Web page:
Roaring to life: How we built our Elwha watershed package

When Lynda Mapes, our environment reporter, came to us with the story of how the Elwha watershed had been recovering after the world’s largest dam removal, we knew we wanted to present it in a way that would make a splash. The final result (GitHub repo) drew heavily on talents from all over the newsroom, ranging from the graphics team’s hand-drawn art to Lynda’s beautiful prose. On the digital side, there were three interesting JavaScript components that deserve more explanation: the watercolor animations, scroll-triggered effects, and FLIP transitions.

You otter be in pictures

Black and white river otter sketch

Black and white base layer

Full color otter sketch

Color “paint” layer

We knew going into this project that we would want to feature the beautiful hand-drawn images of various critters in the Elwha watershed. The final technique is an adaptation of the “lead dust” effect that we used in our Loaded with Lead investigative report. Instead of a single texture that’s used to “reveal” hidden text, we split the sketches into two layers: one base image that only contained the black channel for shading, and another full-color image that gets painted on top. By using intentionally-imperfect circles as our “brushes,” and expanding these circles from randomized positions, the resulting “watercolor” effect helps add a simple splash of life to the static images, without feeling gratuitous or jarring.

Ultimately, what makes this effect possible (and performant) on a range of devices is the canvas createPattern() method, which takes an image and generates a fill pattern object. Most of the time, this is used with smaller images to add texture to a filled path, so that you don’t need to draw and clip the pattern by hand. But in this case, the pattern is the same size as the canvas itself, meaning that we can use this to copy pieces of one image into the canvas in irregular patches–perfect for our watercolor wash. (source code)

Scroll me maybe

Another key part of the presentation is that many animations trigger as they become visible, rewarding readers for scrolling down the page. This is a pretty typical part of news interactive UI these days, but it’s worth looking at how to do it without causing jank.

Our secret weapon for many scroll-triggered effects at the Seattle Times is getBoundingClientRect(), one of the many useful DOM methods that (surprisingly) originated in Internet Explorer. When called on any element, it returns an object with the coordinates for that element relative to the viewport. In other words, it tells you where the object is displayed right now, without having to walk up the DOM for offset values or check the current scroll position. This leads to easy visibility tests like this one:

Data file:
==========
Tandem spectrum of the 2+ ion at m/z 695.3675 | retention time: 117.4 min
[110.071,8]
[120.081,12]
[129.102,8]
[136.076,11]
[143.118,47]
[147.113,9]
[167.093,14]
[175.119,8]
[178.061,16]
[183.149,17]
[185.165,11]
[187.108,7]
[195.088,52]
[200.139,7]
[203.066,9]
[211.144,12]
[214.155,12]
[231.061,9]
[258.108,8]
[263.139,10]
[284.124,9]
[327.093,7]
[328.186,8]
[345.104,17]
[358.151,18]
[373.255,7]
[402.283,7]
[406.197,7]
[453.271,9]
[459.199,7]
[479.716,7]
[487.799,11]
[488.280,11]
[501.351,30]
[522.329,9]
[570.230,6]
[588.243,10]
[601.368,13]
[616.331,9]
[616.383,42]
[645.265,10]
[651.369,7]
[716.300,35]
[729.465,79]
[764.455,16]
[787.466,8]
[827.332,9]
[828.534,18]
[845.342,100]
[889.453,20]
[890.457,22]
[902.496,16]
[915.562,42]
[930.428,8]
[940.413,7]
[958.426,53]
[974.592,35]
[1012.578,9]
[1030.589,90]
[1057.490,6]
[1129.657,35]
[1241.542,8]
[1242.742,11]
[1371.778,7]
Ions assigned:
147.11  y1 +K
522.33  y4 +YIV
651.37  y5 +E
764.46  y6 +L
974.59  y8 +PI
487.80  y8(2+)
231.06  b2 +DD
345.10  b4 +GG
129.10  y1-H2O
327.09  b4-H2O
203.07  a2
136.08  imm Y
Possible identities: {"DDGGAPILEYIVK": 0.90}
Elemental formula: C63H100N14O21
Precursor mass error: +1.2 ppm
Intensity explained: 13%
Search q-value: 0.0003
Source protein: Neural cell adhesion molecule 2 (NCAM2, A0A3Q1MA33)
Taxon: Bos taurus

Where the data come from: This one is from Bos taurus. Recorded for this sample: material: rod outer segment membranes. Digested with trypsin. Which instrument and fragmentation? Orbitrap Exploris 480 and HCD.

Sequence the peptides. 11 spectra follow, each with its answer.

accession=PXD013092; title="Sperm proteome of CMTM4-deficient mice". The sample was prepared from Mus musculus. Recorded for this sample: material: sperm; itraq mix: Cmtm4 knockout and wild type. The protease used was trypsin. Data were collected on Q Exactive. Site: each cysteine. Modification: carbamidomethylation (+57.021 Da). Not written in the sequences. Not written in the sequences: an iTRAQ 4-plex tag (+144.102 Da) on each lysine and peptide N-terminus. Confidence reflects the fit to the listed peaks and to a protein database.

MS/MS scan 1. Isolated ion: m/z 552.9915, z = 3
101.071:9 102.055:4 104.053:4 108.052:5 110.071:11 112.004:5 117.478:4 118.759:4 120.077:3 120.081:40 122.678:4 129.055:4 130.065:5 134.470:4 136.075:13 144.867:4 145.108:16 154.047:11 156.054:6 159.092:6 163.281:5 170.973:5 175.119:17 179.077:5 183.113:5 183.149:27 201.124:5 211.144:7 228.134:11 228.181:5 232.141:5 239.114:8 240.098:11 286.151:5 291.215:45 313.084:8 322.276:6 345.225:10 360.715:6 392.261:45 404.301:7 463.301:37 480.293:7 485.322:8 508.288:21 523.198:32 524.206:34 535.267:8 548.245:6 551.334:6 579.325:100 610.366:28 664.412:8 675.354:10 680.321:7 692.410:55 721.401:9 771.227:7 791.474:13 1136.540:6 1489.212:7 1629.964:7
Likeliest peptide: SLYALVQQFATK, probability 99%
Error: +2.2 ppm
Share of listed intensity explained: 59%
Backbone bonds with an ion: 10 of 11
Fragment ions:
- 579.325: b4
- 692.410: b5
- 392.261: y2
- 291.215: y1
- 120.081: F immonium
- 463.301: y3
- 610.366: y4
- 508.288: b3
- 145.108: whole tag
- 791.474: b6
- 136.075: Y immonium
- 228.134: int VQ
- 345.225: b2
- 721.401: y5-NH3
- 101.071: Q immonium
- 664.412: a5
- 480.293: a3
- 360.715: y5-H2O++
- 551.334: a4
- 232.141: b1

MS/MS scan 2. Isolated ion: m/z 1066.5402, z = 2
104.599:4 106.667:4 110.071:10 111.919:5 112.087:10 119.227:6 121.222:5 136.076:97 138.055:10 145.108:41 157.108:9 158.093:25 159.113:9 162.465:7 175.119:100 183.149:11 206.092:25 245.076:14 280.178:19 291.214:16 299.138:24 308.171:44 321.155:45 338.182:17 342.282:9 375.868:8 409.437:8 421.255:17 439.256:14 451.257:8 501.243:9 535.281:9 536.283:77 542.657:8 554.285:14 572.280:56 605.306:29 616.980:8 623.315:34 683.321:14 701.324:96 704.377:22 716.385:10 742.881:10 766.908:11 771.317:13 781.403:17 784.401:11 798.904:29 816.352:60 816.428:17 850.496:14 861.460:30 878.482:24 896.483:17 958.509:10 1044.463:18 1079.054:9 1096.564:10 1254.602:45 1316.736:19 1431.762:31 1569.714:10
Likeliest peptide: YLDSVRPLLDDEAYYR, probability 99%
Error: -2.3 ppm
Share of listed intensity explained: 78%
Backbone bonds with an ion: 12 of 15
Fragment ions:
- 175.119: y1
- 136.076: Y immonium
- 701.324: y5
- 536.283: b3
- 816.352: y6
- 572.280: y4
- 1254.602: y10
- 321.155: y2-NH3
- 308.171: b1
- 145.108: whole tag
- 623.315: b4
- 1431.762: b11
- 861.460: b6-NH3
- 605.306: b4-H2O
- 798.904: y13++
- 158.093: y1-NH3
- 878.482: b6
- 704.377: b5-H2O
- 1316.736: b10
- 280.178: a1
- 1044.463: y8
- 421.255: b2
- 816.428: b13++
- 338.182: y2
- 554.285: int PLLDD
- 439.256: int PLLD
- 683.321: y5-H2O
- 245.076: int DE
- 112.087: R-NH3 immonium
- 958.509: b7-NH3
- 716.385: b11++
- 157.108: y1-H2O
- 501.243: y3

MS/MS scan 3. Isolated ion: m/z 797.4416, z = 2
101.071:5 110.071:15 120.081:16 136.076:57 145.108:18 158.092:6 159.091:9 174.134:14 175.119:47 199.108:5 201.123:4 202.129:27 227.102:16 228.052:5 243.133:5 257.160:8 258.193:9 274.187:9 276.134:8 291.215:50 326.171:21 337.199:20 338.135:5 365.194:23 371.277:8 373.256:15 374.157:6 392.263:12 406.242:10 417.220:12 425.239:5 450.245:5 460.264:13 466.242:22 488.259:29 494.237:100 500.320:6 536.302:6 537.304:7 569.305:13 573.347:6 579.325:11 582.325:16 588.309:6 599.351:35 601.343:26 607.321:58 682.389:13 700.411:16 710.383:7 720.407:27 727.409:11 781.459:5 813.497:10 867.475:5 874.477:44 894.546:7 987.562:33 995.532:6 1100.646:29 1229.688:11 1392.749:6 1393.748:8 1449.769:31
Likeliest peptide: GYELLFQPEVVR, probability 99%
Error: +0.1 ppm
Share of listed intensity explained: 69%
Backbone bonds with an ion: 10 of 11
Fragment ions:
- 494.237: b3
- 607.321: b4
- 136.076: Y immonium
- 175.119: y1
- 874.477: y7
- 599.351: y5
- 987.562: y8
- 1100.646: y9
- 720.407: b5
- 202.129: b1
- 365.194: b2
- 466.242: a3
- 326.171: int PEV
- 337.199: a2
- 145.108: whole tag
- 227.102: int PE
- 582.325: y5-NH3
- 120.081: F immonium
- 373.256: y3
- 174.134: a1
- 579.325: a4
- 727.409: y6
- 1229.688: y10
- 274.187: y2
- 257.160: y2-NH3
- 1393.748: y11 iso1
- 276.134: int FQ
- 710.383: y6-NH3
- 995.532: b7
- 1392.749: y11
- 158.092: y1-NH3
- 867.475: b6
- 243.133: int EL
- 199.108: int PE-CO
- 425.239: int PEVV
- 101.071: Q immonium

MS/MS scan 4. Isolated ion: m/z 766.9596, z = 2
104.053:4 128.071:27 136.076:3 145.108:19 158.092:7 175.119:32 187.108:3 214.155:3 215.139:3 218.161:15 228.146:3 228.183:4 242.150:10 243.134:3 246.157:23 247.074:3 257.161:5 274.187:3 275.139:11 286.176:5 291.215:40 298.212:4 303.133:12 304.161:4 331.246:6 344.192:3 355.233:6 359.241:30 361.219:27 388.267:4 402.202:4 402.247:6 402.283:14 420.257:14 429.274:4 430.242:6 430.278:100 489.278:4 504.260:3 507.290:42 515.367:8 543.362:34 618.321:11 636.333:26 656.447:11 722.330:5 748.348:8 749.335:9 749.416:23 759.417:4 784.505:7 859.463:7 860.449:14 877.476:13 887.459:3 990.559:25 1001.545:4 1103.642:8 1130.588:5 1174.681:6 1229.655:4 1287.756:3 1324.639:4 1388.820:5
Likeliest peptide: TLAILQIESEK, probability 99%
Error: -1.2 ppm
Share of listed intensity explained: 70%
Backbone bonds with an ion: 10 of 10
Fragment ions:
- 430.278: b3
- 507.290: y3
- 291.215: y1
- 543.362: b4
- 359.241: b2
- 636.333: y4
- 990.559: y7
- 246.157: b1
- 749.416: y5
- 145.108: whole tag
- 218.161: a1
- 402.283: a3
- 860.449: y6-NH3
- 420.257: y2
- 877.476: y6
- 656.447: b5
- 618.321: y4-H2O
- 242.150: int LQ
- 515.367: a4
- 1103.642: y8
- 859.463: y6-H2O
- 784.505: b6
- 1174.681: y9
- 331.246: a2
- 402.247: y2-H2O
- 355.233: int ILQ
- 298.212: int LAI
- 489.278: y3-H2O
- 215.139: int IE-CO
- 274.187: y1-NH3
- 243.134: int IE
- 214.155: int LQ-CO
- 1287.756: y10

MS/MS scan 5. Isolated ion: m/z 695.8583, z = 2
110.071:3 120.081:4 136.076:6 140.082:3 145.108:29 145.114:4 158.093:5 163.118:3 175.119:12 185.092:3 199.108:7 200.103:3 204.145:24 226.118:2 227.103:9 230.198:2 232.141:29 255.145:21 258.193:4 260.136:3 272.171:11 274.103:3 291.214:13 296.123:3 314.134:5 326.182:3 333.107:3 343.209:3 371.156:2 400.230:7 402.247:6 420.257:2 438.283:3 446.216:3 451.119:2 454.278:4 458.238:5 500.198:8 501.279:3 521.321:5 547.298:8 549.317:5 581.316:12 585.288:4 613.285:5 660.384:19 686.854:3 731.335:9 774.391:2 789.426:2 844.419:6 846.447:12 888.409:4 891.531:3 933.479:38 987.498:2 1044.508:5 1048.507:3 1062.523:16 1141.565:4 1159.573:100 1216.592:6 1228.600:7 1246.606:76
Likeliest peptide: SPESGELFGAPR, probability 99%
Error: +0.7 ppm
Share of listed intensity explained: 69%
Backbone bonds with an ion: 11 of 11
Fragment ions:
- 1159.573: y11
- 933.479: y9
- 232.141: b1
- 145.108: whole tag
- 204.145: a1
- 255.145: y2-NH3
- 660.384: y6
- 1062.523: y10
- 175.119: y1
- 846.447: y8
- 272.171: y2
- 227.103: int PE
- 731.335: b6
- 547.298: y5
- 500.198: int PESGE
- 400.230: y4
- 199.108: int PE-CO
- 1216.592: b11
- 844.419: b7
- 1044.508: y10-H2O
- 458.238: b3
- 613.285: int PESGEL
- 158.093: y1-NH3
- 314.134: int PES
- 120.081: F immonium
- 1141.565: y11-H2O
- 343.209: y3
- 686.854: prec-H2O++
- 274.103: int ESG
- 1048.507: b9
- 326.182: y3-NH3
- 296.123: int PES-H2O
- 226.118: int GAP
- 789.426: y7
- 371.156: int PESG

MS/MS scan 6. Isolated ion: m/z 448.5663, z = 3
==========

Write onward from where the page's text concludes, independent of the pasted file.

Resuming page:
var bounds = element.getBoundingClientRect();
if ( < window.innerHeight && bounds.bottom > 0) {
  //element is onscreen in some form

getBoundingClientRect() is fast and easy to use for a variety of purposes, and it’s well-supported everywhere. While browsers continue to work to make scrolling smoother, it’s still important to do as little work on scroll listeners as possible, especially when the page may contain many of them (as the Elwha package does). We created a unified scroll notification queue for this project to try to keep the load down. Which brings us to our last animation feature…

FLIP and forget it

I’m a big fan of Paul Lewis’ FLIP animation technique, which leverages the browser to perform smooth animations with as little JavaScript as possible. It’s worth reading the article for more details, but the acronym spells out the basic steps: get the first position, move to the last position, invert the difference through the use of transforms, and then play by removing the offsets.

Elwha feature section

One of our animated feature sections. The animals on the right swap into the main section with a smooth expand effect when clicked.

The nice thing about FLIP is that it’s not only buttery-smooth, but it also adapts well to various lower-level page changes. In this case, when a user clicks on one of the sidebar items to swap between featured animals, we actually move the entire block between two different container elements for styling purposes. But because FLIP works entirely via on-screen coordinates and transforms, none of that  matters. We only have to know the first and last positions to create the transform, and those are easy to get via our old pal getBoundingClientRect().